Lowrie gives extensive treatment to Ignatius, showing that this view of the bishop, that of congregational Eucharistic president, is precisely what is meant and that this is something qualitatively different from the later metropolitan system of bishops as heads of a larger jurisdiction.  Lowrie writes:

We have seen, however, that the single bishop and the whole organization of which he was the head is explained by the nature of the Eucharistic assembly… For Ignatius, the single bishop is the correlative of a single Eucharistic assembly, and he avails himself of the unity of organization which actually existed to press the plea for unity of worship.  This is his great remedy for schism.  He urges this point in all his epistles– except in that to the Romans.  In Ephs. c. 20 he says: “Assemble yourselves together in common, … to the end that ye may obey the bishop and the presbytery without distraction of mind; breaking one bread,” etc. Ib. c. 5: “If any one be not within the precinct of the altar, he lacketh the bread of God.  For if the prayer of one and another hath so great force, how much more that of the bishop and of the whole Church…

…Let that be held a valid Eucharist which is under the bishop or one to whom he shall have committed it.  Wheresoever the bishop shall appear, there let the people be; even as wherever Jesus is, there is the catholic Church.  It is not lawful apart from the bishop either to baptize or to hold an agape.

~ p 295

That last quote of Ignatius presses the point home: the bishop was a congregational minister.  The activities of the church were to be done in his presence, just as the Church acts in the presence of Jesus, because the bishop was regularly present at the local church.  He was to be there for every baptism or agape, except in those cases when he appoints a representative.

When the episcopacy shifted to a metropolitan administrative office, the exception became the norm, and the bishop had to appoint permanent “representatives.”  But in so doing, the presbyters effectively became Ignatian bishops, though without the name and, in a fateful shift in doctrine, without the authority.

The Church and the early church: Sweet Messiness

There seems to be an assumption that “the Church” is equivalent to a particular institution, and thus “the early church” must be a singular institution to which all of “the fathers” belonged.  Since Ignatius talks about “the bishop,” which he does, then the institution must be one of a sort of apostolic succession, or so the saying goes.

There are lots of problems with this.  Ignatius’ bishop is a local eucharistic president (see Lowrie and Sohm on this) and not a jure divino bureaucratic institution.  “The early church” consisted of several institutional churches, mainly divided along national lines, which then became theological lines: Antioch vs. Alexandria, Rome, Byzantium, Persia, Copts, etc.  “The fathers” is a variegated collection, limited to those authors (by no means a basic representation of pastors) whose works we still have.  Many of the church historians (Eusebius, Socrates, Sozomen, Theodoret) belonged to groups considered heretical or partially heretical by today’s “Catholic” Christian.  Origen has become a heretic, but was loved by most of the fathers (Ambrose, Nyssa, Augustine).  Cyril of Alexandria probably should be held with more suspicion, and Nestorius should probably be held with less.  In fact, the Alexandrian bishops all tended to be bad dudes.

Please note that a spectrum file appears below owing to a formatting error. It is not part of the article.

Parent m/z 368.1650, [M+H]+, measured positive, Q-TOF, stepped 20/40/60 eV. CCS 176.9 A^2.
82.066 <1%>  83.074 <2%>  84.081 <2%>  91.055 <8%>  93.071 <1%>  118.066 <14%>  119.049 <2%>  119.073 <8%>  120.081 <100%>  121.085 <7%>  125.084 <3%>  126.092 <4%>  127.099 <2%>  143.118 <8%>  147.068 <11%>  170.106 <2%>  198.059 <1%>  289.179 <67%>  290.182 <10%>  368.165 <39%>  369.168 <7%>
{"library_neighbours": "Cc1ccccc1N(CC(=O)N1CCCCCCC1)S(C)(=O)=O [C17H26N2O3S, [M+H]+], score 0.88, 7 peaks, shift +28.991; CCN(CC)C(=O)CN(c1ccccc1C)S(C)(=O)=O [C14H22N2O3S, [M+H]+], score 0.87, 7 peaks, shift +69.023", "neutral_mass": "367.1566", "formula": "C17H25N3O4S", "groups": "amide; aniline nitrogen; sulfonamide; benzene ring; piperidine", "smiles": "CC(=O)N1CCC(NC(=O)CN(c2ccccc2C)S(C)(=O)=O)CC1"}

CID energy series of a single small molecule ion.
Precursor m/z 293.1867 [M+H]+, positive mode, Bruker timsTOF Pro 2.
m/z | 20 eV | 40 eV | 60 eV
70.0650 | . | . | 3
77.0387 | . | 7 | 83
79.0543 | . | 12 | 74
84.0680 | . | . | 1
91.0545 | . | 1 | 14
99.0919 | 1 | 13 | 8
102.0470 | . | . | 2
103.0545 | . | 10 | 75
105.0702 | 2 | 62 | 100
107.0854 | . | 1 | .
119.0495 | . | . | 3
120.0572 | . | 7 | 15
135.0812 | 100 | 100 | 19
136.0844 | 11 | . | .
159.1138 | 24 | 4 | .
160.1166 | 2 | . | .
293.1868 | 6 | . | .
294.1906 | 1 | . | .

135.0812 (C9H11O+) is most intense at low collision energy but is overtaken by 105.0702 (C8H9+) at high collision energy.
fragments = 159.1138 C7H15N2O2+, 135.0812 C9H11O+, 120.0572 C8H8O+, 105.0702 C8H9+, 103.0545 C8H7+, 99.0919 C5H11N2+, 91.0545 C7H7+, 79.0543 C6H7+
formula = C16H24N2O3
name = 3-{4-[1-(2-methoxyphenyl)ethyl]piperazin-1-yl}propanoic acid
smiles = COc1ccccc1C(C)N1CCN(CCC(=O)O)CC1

And of course, what we usually call “the fathers” tends to be limited to 3rd-6th centuries, with the Second Council of Nicaea coming in quite late in 787.  The truly “early church” are the Jewish Christians (Petrine and Jacobean Christianity) who are almost wholly lost now; there are a few exceptions to be found among the apostolic fathers and the Syriacs.

The Reformers dealt with this problem of “the Church” by appealing to the visible/invisible distinction.  This didn’t mean elect and reprobate, as it later came to mean, but rather the Holy Spirit and polity, with the goal that the two would work together, but the understanding that they did not always do so.  Thus, “the early church” and “the Church” are two very different things.

In fact, sometimes “the Church” can be best seen through actions of “the State” restricting those of the clergy.  I would put Theodosius II in this category when he arrested both parties at the Council of Ephesus and forced them into concord.  Charlemagne is also an example of this, when he rejects Nicaea II and calls the Council of Frankfurt.  This was also how the Papal Schism was settled at the imperial-powered Council of Constance.

We are still moderns though, not ready for the medieval Christendom of kings (the true Christendom), and thus we turn to hierocracy, since it still promises to subvert the state through the church (which again is not actually “the Church” at all).